I have a Nikon d7100, lens mount type F.

I sometimes happen to be at a vintage / second hand market where there are some lenses that I'd like to try.

I know autofocus and aperture might not work. It's ok: I just want to be reasonably sure that the lens can fit in the housing and the camera can shoot.

Is there an easy way to tell, by spotting some visual clues, that a lens will likely fit or will surely not fit on my camera?


2 Answers 2


It's not entirely clear, but I think you are asking how to tell if a lens is F-mount at all, and not whether a given variation of F-mount is compatible with your particular Nikon.

First of all, if the lens is branded "Nikkor" or "Nikon", then odds are that it's F-mount and will fit your camera unless it's a non-AI lens (more on that below). The two other common Nikon lens mounts are the S mount that rangefinders used and the CX mount that the Nikon 1 series cameras use. S-mount lenses look radically different from any F-mount lens, and to my eye it would be hard to mistake them as compatible with an F-mount camera. See this page for some pictures of S-mount lenses. CX-mount lenses are much smaller than F-mount ones, and their mounts are much smaller; there is no mistaking them for F-mount lenses.

If the lens is branded with the name of another camera maker (except Sigma), then it's not compatible. A few examples are Canon, Contax, Fuji, Fujifilm, Hasselblad, Leica, Mamiya, Minolta, Olympus, Panasonic, Pentax, Ricoh, Rollei, Sony, Yashica. I'm probably forgetting a big one or two.

That leaves third-party lenses, such as Sigma, Tamron, Tokina, Vivitar, Voigtlander, and Zeiss ones. I think their mounts should be labeled with the mount type, such as "N/AI" to mean Nikon AI (a variant of the F mount). If not, it's useful to know that the F-mount is physically the narrowest of the SLR mounts in common use, and so if you try to mount a non-Nikon-mount lens on your D7100, it should not even begin to fit without quite a bit of force, which you should not use.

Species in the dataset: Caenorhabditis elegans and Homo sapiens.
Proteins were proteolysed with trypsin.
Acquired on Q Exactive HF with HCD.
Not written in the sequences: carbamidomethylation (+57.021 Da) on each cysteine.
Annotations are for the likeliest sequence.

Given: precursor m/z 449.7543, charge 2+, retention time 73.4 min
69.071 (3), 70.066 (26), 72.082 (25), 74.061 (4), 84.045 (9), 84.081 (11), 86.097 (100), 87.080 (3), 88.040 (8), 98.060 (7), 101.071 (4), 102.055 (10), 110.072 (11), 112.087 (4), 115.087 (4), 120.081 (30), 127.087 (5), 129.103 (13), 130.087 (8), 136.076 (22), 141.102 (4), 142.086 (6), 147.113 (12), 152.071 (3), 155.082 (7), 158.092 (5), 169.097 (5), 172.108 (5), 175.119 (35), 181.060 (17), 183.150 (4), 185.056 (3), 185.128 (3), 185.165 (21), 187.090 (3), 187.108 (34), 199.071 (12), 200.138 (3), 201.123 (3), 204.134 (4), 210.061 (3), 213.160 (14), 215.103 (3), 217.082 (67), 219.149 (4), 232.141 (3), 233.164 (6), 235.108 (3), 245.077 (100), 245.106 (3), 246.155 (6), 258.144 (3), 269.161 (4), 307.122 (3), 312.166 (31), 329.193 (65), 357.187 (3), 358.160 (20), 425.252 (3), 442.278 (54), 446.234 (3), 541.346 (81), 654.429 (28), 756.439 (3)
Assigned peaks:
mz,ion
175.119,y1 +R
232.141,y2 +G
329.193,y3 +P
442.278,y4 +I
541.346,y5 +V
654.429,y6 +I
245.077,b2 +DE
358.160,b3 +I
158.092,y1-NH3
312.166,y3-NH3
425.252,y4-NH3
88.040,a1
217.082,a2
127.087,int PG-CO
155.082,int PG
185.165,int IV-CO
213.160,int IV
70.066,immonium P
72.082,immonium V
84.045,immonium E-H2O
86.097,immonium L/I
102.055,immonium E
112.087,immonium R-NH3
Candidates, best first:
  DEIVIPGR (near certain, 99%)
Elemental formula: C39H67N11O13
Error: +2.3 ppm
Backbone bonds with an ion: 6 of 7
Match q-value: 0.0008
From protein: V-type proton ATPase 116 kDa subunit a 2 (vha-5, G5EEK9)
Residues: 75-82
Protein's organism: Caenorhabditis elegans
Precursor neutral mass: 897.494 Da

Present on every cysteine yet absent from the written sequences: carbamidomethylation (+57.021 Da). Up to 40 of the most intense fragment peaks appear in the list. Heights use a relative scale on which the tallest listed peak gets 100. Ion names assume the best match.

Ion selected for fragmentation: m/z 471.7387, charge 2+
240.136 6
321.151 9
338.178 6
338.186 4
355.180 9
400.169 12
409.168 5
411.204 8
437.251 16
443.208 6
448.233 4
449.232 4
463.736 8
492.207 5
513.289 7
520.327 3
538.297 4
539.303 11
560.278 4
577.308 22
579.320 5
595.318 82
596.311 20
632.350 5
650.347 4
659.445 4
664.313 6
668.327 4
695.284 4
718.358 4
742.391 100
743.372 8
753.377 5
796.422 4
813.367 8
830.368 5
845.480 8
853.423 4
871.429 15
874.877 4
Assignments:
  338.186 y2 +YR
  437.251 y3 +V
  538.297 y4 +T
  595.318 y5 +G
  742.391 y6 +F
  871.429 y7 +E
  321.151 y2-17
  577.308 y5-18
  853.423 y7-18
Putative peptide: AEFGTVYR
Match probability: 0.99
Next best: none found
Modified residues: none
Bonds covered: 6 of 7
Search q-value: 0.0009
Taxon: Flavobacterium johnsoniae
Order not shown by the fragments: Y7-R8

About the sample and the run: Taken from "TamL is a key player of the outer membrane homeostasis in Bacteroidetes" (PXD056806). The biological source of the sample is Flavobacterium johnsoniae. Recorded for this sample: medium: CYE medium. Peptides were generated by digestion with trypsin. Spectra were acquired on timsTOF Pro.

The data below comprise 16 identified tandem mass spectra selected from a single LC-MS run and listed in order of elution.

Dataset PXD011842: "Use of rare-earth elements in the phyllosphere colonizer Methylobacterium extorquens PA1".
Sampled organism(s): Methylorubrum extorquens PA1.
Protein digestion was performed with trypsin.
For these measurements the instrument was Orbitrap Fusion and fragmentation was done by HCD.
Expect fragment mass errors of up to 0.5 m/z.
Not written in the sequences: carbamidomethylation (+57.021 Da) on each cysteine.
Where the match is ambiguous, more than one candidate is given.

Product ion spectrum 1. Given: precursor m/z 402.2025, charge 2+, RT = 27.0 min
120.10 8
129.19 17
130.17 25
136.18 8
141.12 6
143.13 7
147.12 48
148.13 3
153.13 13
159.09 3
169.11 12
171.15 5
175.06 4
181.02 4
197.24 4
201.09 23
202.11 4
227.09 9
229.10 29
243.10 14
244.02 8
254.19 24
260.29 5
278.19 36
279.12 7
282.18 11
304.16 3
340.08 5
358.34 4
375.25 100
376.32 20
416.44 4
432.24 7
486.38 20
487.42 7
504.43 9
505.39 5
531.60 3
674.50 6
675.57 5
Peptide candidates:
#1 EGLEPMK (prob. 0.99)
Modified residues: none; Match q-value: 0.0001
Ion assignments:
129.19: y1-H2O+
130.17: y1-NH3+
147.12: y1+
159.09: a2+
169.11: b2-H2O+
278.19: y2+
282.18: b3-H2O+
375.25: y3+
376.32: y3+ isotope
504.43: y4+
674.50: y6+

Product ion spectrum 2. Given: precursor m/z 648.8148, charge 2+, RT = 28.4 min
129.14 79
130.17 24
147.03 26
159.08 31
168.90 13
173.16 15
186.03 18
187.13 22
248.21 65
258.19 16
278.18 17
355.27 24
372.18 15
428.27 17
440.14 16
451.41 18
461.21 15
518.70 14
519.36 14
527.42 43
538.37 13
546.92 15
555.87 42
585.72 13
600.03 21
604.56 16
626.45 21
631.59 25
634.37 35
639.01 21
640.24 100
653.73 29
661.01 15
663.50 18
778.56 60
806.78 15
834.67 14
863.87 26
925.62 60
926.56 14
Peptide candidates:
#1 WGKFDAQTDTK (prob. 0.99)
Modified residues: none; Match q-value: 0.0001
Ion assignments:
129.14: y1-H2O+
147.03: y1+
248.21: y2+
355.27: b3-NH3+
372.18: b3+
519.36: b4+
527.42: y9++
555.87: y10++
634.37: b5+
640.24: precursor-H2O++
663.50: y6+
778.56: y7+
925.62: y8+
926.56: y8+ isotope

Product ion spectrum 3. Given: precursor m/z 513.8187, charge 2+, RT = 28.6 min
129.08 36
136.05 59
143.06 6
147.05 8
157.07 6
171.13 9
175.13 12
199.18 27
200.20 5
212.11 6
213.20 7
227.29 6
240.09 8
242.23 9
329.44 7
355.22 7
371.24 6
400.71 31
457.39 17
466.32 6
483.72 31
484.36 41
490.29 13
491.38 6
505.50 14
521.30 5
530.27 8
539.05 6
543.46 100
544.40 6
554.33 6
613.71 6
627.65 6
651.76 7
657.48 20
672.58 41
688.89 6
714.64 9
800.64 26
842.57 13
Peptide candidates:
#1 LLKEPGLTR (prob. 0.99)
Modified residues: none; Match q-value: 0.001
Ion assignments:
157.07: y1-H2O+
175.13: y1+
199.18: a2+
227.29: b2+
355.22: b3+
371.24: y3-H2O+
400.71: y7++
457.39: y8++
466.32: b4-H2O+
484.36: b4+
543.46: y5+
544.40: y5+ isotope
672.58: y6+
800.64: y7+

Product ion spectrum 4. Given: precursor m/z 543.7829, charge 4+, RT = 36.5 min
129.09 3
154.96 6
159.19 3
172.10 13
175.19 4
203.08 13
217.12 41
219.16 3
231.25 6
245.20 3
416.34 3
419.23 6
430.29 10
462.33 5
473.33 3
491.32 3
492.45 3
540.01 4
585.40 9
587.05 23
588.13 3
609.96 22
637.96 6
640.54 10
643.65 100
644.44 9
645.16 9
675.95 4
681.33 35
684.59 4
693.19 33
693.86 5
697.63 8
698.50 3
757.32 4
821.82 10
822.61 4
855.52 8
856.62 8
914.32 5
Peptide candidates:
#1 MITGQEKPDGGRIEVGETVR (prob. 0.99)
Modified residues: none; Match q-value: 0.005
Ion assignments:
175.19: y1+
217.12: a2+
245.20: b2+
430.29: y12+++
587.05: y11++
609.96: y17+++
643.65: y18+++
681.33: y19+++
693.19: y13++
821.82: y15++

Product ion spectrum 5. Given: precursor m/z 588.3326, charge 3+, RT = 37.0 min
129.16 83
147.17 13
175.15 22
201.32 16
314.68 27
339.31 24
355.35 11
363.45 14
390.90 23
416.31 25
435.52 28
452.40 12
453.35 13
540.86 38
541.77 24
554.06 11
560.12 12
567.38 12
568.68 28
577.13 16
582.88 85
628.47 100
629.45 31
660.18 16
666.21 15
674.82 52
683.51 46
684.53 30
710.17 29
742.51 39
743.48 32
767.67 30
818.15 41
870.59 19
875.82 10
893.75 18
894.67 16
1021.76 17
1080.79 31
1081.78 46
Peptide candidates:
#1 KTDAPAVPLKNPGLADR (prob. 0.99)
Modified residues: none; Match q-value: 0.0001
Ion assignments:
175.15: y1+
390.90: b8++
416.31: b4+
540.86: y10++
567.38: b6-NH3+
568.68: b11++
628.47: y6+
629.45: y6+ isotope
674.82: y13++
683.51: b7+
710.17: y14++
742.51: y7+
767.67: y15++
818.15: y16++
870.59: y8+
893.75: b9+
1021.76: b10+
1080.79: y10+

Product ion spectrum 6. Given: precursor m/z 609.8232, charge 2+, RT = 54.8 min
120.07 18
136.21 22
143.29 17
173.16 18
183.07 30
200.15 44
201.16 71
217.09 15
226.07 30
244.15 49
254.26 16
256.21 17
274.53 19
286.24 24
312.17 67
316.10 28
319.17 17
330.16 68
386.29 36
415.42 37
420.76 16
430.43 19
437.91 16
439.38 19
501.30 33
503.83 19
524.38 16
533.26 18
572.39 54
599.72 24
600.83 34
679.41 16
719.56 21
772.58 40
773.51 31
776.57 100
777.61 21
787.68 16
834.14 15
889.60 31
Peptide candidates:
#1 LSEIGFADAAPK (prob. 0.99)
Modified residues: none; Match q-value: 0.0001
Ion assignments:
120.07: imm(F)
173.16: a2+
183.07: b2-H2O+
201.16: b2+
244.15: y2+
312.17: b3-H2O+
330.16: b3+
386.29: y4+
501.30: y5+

Now, regarding incompatible F-mount lenses. If an F-mount lens has an aperture ring that is the same length (along the lens's axis) all the way around, it is a non-AI lens. If you try to mount such a lens, you can wind up breaking the AI follower tab on the camera's lens mount. The aperture ring on an AI lens has two arcs that are slightly longer than the rest of the ring. The longer of these arcs is called the AI coupling ridge, and it couples with the AI tab on the camera. See this page for an illustration. So, if the lens has an aperture ring at all, you'll want the ring to have these two sections that extend further toward the camera than the rest of the ring. On the other hand, if the lens has no aperture ring, it's a G-type lens, which will mount without a problem.

  • \$\begingroup\$ Yes this is the answer I was looking for. Sorry for having worded my question inaccurately. Thanks for taking your time to answer! \$\endgroup\$
    – Nicola Sap
    Commented Apr 3, 2018 at 17:28

To get a complete picture of lens compatibility, you need to know the characteristics of both the camera and the lens. There are a number of tables on the Internet (one comes with your camera's manual), but here is Nikon's for your specific camera:


Your camera looks to be compatible with most older lenses but can only be used in Manual or Aperture Priority modes with non-autofocusing lenses. You should tell your camera the lens focal length and maximum aperture for best metering (there is a menu for that). Very old lenses (before about 1977) won't mount and you shouldn't try to force them -- something could break.

[EDIT] If you want pictures, Ken Rockwell actually has a good set on his site, if you scroll down to the "Mechanical History" section of this page:


Note -- Rockwell is a bird of a different feather, only rely on him for basic factual things, like his lens mount images and descriptions.

  • 2
    \$\begingroup\$ Specifically, if a lens has a non-AI aperture ring (that means without cutouts at the bottom of the ring) and you try to mount it, you could end up breaking the AI follower tab on the D7100's lens mount. That's about the only physical risk you need to worry about with old F-mount lenses. If the lens has an aperture ring and it is smooth at the bottom (no cutouts), it is non-AI and might damage your camera. \$\endgroup\$
    – chulster
    Commented Apr 3, 2018 at 16:47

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